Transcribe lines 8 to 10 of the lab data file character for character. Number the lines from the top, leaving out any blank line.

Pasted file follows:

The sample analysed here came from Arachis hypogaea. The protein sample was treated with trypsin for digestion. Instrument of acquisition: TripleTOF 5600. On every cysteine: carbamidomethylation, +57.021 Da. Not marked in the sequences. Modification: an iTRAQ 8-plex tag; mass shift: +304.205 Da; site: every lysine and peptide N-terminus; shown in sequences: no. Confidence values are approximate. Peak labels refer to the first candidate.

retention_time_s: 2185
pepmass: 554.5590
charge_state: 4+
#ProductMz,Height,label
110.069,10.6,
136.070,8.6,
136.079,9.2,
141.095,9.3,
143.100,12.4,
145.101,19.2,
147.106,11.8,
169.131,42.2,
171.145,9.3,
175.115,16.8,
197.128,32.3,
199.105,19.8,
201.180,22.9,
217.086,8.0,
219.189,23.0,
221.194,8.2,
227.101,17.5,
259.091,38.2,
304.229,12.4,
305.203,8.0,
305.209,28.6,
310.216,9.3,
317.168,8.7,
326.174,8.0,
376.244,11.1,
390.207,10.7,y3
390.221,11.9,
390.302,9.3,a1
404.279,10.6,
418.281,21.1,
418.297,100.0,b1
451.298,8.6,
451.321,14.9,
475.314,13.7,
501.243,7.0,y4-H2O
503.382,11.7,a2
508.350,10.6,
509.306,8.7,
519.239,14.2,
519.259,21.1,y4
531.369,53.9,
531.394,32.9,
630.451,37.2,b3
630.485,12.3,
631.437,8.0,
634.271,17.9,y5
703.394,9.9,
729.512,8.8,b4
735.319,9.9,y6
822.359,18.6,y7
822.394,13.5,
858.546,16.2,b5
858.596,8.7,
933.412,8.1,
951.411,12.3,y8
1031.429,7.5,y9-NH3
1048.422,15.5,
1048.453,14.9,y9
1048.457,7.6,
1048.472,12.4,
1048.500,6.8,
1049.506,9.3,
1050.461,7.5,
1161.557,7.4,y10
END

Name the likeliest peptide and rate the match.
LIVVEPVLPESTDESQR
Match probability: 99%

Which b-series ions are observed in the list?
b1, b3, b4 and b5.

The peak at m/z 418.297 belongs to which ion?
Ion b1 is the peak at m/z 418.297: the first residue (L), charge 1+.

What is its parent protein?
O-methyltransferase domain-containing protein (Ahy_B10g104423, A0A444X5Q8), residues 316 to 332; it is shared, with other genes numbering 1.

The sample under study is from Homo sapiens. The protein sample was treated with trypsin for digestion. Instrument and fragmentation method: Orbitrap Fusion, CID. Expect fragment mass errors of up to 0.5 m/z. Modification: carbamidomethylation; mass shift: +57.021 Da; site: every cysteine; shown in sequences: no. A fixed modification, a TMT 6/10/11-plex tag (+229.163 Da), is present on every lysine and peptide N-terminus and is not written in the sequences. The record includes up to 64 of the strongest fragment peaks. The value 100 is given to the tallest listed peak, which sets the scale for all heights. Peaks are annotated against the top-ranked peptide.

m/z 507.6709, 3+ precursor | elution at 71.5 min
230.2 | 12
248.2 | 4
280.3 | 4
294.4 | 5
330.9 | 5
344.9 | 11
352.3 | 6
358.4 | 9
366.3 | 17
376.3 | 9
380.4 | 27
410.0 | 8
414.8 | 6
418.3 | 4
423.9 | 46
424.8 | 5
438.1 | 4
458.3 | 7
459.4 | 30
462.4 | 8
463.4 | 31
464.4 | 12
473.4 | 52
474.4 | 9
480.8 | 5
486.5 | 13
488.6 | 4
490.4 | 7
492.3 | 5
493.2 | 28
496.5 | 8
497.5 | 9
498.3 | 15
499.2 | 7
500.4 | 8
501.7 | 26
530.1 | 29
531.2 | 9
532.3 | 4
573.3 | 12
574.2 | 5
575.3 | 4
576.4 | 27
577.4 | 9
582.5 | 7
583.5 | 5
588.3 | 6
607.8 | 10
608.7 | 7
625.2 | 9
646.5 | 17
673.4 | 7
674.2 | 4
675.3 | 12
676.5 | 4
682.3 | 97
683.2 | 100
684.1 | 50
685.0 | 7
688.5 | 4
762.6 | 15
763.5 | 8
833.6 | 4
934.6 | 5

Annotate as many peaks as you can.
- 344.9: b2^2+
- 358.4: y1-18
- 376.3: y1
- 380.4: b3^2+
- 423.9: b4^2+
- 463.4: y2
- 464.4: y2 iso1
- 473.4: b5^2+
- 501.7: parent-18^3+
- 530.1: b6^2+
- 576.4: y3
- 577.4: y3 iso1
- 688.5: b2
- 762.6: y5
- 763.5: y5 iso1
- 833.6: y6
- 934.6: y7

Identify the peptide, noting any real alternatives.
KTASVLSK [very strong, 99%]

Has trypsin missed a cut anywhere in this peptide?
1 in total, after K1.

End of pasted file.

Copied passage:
136.079,9.2,
141.095,9.3,
143.100,12.4,